4th festivities and a few thoughts
We are Americans and when we left the U.S. for Africa just over 5 years ago I only felt that in a vague, untested way. As a history major and somewhat of a conspiracy theorist I choose to look at America in sobering and sometimes critical way. Asking these questions are in fact what I believe makes me truly American. I can and I do. We have many dualities as a nation, just as I do as a person. I know we are a nation who has welcomed and made a place for many seeking freedom and a better life and defended individual freedoms and that same nation has enslaved thousands and waged unjust war. We are an imperfect union and it is our duty to thoughtfully and respectfully dialogue about our future and past. We are flawed as a nation because we are all flawed as people. We have selfishness and sin burrowed deep in places unseen to outsiders and thus all our attempts to form a perfect union will fail. But the experiment is worthy to continue. And I am also grateful to the men and women who have laid down their lives defending the rights we hold dear here in America. And having seen other parts of this world I do not take those right for granted. All of this is a part of my being American. It is impossible to just be from a place, it becomes a part of you in all sorts of huge and small ways that I did not realize.
Living outside America surrounded by the different makes you long for the predictable sameness we left behind. I missed people who understood that the 4th of July means grilling, fireworks, and parades and that Thanksgiving is synonymous with turkey. I had taken a lot of culture for granted. And I was much more dismissive of being American until I was an American surrounded by a foreign culture. In the same breath I would mock our big box retailers and super sized everything and long for the familiar and easily accessible Target run while sipping on a custom ordered mocha. I embrace this. My heart has been opened to the vast world that lies beyond the borders of rest stops, interstates, and Starbucks. But I know in deep ways and surface ways that America is a great country. One I am thankful to have been born in. One that affords me as a woman vast opportunities to chose paths in my life. I appreciate the red, white, and blue while simultaneously questioning her place in the world.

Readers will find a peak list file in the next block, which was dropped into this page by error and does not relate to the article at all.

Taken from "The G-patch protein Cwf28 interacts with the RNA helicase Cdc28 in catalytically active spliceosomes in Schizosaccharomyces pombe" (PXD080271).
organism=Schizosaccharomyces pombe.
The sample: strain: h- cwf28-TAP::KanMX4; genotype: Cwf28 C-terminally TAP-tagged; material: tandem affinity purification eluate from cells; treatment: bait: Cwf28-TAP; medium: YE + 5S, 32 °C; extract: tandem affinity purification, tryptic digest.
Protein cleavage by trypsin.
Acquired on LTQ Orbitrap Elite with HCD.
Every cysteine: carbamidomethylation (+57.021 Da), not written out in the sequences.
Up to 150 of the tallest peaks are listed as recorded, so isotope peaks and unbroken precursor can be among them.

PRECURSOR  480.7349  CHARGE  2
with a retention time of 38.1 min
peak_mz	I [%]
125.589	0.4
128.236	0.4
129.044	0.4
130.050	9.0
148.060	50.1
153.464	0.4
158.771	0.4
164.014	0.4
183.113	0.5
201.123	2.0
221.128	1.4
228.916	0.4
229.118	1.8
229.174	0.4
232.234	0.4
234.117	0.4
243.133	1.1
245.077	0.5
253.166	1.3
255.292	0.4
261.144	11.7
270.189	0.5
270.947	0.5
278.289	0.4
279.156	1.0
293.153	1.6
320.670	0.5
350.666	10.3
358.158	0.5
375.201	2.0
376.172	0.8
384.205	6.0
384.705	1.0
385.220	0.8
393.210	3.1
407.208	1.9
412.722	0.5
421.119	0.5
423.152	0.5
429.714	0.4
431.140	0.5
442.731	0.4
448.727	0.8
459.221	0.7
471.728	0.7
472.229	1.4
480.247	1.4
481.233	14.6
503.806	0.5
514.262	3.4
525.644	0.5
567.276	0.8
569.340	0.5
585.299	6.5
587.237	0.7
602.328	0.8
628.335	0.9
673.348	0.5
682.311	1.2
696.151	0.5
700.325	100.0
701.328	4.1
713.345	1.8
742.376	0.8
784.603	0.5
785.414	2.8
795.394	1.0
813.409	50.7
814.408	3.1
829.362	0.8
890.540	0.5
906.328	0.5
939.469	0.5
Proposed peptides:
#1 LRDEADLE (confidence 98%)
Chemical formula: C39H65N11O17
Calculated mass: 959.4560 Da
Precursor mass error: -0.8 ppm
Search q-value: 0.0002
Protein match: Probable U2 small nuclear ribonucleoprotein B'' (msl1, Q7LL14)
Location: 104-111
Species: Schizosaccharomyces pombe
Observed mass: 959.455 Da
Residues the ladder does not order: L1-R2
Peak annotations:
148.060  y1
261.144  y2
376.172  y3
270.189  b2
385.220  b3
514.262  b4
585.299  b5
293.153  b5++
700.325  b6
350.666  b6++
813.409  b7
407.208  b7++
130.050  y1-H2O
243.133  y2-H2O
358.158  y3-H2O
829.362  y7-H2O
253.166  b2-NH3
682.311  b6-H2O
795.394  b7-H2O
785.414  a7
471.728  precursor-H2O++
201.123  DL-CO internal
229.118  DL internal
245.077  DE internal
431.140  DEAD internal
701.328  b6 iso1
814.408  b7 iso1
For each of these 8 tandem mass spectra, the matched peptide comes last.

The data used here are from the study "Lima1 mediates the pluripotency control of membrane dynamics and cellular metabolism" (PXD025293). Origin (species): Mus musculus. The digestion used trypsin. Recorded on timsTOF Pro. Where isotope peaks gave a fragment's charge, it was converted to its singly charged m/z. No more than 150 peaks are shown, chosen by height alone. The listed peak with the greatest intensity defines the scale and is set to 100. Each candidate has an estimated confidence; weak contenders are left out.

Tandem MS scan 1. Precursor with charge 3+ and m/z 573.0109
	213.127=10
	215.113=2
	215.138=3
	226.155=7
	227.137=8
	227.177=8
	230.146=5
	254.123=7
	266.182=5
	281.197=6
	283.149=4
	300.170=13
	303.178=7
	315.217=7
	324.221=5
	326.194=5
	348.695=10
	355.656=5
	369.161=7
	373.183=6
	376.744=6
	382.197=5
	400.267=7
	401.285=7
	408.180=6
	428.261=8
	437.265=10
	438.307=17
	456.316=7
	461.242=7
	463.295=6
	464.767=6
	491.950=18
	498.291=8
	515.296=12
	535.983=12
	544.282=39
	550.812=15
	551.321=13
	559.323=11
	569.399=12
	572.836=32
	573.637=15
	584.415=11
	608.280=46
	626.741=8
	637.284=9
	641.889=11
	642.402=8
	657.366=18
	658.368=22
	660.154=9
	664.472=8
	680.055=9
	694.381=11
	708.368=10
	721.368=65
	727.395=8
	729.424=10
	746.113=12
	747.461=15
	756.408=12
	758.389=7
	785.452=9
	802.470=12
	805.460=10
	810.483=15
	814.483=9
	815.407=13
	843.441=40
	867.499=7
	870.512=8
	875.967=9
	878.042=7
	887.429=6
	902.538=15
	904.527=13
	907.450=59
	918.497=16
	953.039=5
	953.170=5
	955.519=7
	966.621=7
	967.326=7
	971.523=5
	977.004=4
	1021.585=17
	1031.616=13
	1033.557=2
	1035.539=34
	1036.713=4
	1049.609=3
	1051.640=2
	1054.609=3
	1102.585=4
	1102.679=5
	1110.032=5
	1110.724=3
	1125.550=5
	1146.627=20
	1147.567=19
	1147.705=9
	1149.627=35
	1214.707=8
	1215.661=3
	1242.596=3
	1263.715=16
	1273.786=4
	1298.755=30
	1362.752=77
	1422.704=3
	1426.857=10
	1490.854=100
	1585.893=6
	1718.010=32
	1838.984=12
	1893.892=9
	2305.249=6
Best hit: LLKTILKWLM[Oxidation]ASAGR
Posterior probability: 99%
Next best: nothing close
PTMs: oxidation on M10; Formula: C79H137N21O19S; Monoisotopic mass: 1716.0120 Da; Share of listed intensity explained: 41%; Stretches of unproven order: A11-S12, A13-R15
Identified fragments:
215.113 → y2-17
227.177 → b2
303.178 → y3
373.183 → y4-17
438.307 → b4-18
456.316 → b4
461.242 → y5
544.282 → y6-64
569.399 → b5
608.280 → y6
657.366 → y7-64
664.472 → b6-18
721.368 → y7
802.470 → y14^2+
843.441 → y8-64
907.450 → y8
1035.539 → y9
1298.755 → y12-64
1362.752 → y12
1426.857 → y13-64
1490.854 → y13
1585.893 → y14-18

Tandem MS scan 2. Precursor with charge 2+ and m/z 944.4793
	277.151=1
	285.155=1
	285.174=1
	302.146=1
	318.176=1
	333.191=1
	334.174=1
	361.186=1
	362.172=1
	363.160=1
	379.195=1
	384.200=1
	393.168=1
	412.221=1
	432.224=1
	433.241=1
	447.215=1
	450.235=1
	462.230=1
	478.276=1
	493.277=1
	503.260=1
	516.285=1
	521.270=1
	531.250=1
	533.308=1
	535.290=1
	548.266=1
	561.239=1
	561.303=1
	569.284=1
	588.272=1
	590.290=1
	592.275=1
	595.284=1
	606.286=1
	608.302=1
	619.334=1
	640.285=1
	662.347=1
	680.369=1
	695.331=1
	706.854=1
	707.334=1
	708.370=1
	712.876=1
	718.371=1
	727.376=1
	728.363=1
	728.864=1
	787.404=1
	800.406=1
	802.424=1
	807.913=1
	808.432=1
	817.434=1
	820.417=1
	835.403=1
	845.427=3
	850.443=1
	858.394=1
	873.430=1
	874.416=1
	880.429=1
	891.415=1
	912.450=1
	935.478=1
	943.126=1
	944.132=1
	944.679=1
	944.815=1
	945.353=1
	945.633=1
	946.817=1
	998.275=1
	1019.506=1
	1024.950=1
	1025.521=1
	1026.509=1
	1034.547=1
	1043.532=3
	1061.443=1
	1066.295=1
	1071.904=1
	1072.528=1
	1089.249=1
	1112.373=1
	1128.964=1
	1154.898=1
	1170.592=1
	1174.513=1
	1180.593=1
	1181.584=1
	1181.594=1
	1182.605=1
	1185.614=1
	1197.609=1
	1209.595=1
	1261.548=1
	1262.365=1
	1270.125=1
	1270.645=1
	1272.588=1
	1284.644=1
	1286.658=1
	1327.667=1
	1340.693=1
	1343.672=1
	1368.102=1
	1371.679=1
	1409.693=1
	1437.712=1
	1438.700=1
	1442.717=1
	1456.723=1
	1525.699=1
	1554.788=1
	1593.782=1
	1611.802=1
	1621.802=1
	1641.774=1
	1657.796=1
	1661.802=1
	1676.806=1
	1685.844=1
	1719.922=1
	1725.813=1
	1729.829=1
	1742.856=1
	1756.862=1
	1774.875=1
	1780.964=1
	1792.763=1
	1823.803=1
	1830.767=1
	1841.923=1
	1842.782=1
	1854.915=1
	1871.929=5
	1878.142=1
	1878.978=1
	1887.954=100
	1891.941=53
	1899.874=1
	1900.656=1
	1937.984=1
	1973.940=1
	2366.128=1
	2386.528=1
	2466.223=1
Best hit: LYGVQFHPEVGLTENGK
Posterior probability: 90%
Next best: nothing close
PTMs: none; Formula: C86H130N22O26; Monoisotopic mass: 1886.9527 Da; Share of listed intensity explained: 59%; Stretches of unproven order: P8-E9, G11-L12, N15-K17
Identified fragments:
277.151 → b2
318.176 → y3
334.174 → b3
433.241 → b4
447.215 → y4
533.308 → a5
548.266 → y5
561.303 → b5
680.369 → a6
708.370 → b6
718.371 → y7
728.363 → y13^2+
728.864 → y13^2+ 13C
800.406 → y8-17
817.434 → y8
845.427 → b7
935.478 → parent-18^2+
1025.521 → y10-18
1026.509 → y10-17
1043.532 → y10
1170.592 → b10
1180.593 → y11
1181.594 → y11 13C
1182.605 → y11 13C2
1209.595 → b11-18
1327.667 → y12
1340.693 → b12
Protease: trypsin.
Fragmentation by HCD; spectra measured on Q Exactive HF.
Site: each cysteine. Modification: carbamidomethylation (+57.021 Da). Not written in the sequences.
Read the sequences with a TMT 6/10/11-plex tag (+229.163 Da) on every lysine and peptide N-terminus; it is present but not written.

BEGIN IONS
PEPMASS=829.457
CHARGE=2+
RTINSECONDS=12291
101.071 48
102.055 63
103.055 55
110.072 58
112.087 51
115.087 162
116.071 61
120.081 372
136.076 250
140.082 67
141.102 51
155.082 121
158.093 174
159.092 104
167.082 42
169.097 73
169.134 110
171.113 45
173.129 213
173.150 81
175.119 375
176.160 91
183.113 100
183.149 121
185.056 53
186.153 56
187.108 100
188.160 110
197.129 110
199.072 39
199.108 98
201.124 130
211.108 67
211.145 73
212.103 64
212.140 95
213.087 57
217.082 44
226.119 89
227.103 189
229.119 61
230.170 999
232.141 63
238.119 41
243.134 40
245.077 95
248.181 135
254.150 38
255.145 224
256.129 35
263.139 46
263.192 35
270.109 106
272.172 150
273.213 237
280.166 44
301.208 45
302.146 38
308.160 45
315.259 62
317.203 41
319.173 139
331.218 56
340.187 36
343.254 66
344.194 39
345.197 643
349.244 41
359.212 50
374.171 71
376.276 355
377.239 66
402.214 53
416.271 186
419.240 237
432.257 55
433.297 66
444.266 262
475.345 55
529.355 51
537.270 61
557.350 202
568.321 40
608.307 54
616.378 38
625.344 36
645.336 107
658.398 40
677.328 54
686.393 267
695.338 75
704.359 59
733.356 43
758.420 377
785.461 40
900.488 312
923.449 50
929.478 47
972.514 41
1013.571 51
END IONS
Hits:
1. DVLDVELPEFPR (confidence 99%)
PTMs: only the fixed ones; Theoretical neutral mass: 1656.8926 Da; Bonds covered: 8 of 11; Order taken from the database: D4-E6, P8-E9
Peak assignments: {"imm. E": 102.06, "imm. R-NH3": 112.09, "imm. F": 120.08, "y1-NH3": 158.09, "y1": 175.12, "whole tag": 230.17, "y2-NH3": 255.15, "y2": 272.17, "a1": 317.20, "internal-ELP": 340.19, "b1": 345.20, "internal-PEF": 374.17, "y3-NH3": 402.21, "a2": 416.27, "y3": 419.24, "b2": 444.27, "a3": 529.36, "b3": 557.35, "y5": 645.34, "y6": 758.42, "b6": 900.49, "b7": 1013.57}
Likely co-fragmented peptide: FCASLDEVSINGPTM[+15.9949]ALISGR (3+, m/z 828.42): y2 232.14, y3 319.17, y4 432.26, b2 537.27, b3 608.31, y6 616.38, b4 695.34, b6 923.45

And I will always long for a place that is better. One where there is no pain or suffering and I am joined by people from every tribe and tongue all singing praises to the Lamb. That will truly be Independence Day.
Reminds me of this quote from Mere Christianity by C.S.Lewis and since he said it better:
"If I find in myself a desire which no experience can satisfy, the most probable explanation is that I was made for another world. If none of my earthly pleasures satisfy it, that does not prove that the universe is a fraud. Probably earthly pleasures were never meant to satisfy it, but only... to suggest the real thing. If that is so, I must take care, on the one hand, never to despise, or be unthankful for, these earthly blessings, and on the other, never to mistake them for the something else of which they are only a kind of copy, echo, or mirage. I must keep alive in myself the desire for my true country, which I shall not find till after death; I must never let it get snowed under or turned aside; I must make it the main object of life to press on to the other country and to help others do the same."
The girls got blinged out for the little parade in my parent's lake side neighborhood in Lake Geneva yesterday.
J was forced to participate in the "parade" as travelling on any moving object results in fits of puking and crying for my prego self.
First year doing the sparkler gig on her own AND staying up to watch the fireworks from the boat
love my lil' sister
Celebrating America while longing for our true citizenship in heaven. Happy Independence Day and may God bless the nations as I count the many blessings in my life.